Trusts and Trustees — Religious and Charitable Endowments and Trusts — Administration of institutions — Claim of transfer to particular place based on station seniority and/or service seniority: Station seniority, held, has to be reckoned with reference to last date of the submission of application and not with reference to date of order of transfer. Eligibility must depend on that date, otherwise it would lead to arbitrary exercise of power. [V. Padmakumar v. S. Chandrasekharan Potty, (2018) 5 SCC 454]

Penal Code, 1860 — S. 302 or S. 304 Pt. I [S. 300 Exception 4]: In this case wife was strangulated death by husband. Incident occurred all of a sudden, without any premeditation. Accused did not take undue advantage or acting in cruel or unusual manner. Hence, conviction was rightly altered by High Court from S. 302 to S. 304 Pt. I. [State of M.P. v. Abdul Latif, (2018) 5 SCC 456]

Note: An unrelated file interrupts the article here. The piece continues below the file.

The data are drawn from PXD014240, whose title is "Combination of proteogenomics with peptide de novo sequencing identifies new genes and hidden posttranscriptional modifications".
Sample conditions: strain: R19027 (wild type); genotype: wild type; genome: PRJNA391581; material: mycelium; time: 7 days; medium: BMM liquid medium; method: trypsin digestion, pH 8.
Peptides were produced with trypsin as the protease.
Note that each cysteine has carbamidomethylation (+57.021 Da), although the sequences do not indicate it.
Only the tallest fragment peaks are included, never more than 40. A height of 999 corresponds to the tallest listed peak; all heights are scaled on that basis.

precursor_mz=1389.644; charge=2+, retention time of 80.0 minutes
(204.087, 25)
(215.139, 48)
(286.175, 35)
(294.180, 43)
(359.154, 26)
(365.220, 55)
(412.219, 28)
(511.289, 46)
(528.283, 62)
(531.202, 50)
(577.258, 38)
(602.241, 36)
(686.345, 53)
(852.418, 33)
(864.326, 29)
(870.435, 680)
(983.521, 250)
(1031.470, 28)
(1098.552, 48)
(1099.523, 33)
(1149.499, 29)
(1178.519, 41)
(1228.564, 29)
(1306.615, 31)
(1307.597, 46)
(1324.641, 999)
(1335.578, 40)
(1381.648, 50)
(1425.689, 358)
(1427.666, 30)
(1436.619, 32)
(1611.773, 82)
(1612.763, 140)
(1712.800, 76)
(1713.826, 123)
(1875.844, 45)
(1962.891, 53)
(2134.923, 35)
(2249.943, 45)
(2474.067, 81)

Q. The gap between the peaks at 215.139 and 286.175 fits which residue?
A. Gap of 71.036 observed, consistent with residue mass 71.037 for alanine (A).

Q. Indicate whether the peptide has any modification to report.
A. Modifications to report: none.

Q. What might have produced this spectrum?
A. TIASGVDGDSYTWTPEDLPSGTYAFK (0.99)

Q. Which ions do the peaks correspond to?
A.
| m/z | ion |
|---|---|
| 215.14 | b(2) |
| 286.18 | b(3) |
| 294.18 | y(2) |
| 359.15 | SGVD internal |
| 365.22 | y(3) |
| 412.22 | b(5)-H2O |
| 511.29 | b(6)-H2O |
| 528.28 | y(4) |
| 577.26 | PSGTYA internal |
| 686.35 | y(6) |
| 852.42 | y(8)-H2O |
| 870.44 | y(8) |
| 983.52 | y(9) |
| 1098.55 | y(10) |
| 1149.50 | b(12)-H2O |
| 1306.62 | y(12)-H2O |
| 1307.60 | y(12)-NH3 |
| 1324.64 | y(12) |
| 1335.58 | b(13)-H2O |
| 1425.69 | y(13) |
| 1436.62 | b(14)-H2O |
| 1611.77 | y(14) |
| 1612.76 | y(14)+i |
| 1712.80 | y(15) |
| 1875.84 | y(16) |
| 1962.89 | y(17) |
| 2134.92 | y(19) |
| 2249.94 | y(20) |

Family and Personal Laws — Family Property, Succession and Inheritance — Will — Suspicious circumstances/Undue influence re making of will/Substance of will if arouses suspicion: In this case estator drew will in his own handwriting, in 1945 in favour of his grandson (respondent-plaintiff). PW 5 grandson-in-law of testator who used to correspond with him and thereby was well acquainted with his handwriting, duly proved said handwriting in will. PW 2 (bank clerk) deposed that respondent secured loan from bank by pledging will in 1964 and since then will kept in bank — PW 2 was cross-examined. On facts, it was held, there were no suspicious circumstances raising doubts about genuineness of will and concurrent findings by court below by reasoned judgments, not disturbed. [Mohan Lal v. Nand Lal, (2018) 5 SCC 459]